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Getting started with Ebb and Flow Hydroponics is a lot easier than you may think.

You can either buy a pre-made system or you can build one yourself.

In this article, we discuss both options.

What is Ebb and Flow Hydroponics?

Ebb and flow hydroponics is a widely used growing method that lacks the use of soil. Also known as the flood and drain method, ebb and flow hydroponic systems work by flooding the root systems of plants with water and nutrients. After a short amount of time, the water is drained back into the reservoir/holding tank that it is pumped from. A timer is utilized for automating this process. The hydroponic ebb and flow system works both indoors and outdoors.

How to Get Started with Ebb and Flow Hydroponics

A 4-piece ebb and flow system with lush green plants growing in multiple grow sites.
A wall-mounting ebb and flow system from VIVOSUN.

There are two ways to go about getting started with ebb and flow hydroponics; building a DIY hydroponic system or purchasing a hydroponic system that fits your needs.

If you’re on a tight budget, or you enjoy DIY projects, opting to build one is your best bet.

On the other hand, if money isn’t an issue, or your time is limited, buying one makes a lot more sense.

Considerations to Make Before Getting Started

Either way, you decide to go, there are a few crucial factors to consider:

Location and Lighting

Where will you build or otherwise set up your system? Is there enough room for it? Will the environment be hospitable to the sort of plants you want to grow?

More importantly, will you place your system indoors, or outdoors? If indoors, it needs proper lights. Outdoors, the sun will provide the light.


How many plants do you want to grow? The larger the system, the higher number of grow sites will be available.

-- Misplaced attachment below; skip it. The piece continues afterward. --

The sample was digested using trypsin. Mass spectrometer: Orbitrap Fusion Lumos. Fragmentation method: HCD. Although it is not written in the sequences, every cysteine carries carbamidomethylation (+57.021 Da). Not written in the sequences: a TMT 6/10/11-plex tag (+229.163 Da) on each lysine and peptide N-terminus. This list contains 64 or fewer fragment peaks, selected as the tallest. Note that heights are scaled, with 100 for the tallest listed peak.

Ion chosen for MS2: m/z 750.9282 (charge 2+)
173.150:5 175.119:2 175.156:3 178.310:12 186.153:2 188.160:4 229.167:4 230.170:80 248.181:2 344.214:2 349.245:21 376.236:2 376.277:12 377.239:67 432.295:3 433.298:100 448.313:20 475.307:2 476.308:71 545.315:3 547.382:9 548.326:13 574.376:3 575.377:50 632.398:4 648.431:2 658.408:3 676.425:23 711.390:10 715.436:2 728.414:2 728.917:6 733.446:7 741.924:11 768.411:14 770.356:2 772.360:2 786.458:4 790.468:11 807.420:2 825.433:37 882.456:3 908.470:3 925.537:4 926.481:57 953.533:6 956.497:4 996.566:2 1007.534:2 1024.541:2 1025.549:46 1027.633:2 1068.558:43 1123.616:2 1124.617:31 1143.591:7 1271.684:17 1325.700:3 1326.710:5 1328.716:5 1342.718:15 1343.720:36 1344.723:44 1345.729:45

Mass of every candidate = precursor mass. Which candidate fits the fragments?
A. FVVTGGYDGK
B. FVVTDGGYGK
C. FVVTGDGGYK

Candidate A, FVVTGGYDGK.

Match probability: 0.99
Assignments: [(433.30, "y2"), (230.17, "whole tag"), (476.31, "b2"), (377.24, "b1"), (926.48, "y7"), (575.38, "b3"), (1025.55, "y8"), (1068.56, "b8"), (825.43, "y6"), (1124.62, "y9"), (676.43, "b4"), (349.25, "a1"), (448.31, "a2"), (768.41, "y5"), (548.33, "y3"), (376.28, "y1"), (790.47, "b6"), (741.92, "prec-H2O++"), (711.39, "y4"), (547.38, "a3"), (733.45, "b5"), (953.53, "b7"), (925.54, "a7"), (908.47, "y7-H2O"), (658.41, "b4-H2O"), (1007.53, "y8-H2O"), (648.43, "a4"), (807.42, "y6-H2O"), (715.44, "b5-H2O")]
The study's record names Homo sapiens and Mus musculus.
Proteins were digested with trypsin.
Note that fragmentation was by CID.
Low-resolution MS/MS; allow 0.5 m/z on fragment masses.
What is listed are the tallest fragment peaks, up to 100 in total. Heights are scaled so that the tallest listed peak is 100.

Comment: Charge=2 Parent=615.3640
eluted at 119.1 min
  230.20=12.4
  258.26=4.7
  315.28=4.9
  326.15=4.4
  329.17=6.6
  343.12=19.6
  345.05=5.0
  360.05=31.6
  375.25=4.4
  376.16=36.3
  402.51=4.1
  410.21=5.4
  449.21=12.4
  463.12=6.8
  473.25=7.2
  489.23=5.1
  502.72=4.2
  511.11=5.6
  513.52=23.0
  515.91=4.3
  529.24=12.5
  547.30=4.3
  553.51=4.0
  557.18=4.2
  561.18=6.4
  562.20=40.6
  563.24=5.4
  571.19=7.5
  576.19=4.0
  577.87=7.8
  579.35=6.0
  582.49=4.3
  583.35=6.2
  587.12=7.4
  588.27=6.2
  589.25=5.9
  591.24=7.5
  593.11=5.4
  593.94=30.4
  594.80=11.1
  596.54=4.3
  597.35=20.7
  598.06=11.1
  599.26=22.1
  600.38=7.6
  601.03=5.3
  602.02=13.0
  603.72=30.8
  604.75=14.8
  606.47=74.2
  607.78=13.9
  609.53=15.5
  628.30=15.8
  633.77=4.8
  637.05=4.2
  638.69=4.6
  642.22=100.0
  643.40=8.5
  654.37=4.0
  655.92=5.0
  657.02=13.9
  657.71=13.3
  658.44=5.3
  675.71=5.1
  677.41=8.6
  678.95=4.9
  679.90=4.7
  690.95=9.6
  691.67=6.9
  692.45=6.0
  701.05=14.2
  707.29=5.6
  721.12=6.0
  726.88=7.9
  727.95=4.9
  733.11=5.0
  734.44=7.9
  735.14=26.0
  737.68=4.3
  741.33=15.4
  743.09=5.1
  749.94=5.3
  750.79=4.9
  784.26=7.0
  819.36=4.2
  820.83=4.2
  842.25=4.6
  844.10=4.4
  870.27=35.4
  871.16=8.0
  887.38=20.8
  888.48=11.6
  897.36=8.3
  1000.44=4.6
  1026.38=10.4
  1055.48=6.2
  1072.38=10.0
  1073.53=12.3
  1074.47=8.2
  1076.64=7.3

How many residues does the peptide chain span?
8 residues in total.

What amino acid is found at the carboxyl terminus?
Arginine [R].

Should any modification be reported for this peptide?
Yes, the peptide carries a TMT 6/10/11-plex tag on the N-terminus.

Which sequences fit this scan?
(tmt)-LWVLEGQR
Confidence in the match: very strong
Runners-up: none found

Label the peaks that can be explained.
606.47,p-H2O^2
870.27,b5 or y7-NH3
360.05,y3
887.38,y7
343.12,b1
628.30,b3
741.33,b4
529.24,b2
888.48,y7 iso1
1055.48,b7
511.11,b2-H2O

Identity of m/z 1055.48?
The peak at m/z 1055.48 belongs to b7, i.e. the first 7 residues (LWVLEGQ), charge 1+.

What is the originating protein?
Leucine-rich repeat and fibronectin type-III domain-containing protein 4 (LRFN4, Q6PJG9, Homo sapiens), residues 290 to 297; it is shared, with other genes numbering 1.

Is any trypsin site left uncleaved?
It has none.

Keep in mind also that the bigger your system is, the more of everything it requires; water, light, nutrients, growing medium, components like pumps and timers. And, of course, money to pay for all of it.


Depending on the size of the system, the more water it requires. You also need to decide what sort of water you’ll use (tap water, purified water, or distilled water?).

Further, consider where your water will come from and how you will physically get it to your system.

Upkeep and Costs

There are also physical maintenance and monetary upkeep concerns to consider. The water needs changing every two weeks, and it needs cleaning regularly as well.

Moneywise, there are several factors to consider; power bills, water, nutrients, cleaning solution, pH and EC test strips (or a pH and EC meter), and more.

Building a DIY Ebb and Flow Hydroponics System

A DIY ebb and flow hydroponics system mde with large white pipes with green tripes and black containers.
A large DIY ebb and flow hydroponics system.

After you’ve gone over all the considerations listed above, it’s time to get your hands dirty building your new ebb and flow system (if you decide to buy one instead, skip on down to the next section of the article instead).

Putting together a flood and drain system isn’t exactly rocket engineering. But, it isn’t quite as simple as a deep water culture or wick set up either.

At any rate, have no fear, because we’ll walk you through a surefire DIY setup that anyone can build (with or without previous DIY or hydroponics experience)

1. Tools and Supplies

Before you get started on the actual building process though, you need to gather the right tools and building supplies.

You need the following tools:

Your supply list should include:

2. Build the Grow Sites

The first real step is hacking your 4-inch wide PVC pipes down to the length that you want them. Although, you can save yourself time if you buy them the length you desire to begin with.

Next, use your permanent marker to mark where you want the hole for each grow site, and then use your drill or hole saw. This step is crucial. You can’t undo it, so make sure you get it right.

Use the top of one of the pots as your pattern so that each hole is uniform. This also ensures that the pots fit correctly.

For small crops, like lettuce or spinach, mark your holes 6-inches to 8-inches apart. Larger crops that grow taller need double or triple the space between each hole.

Once the holes are made, fit your pots in them, and you’re ready to move on to the next step.

3. Set Up the Pipes and Tubes

To set up the pipes and tubes for your ebb and flow system, start by drilling a single 3/4-inch hole into the end caps of each PVC pipe that has grow sites.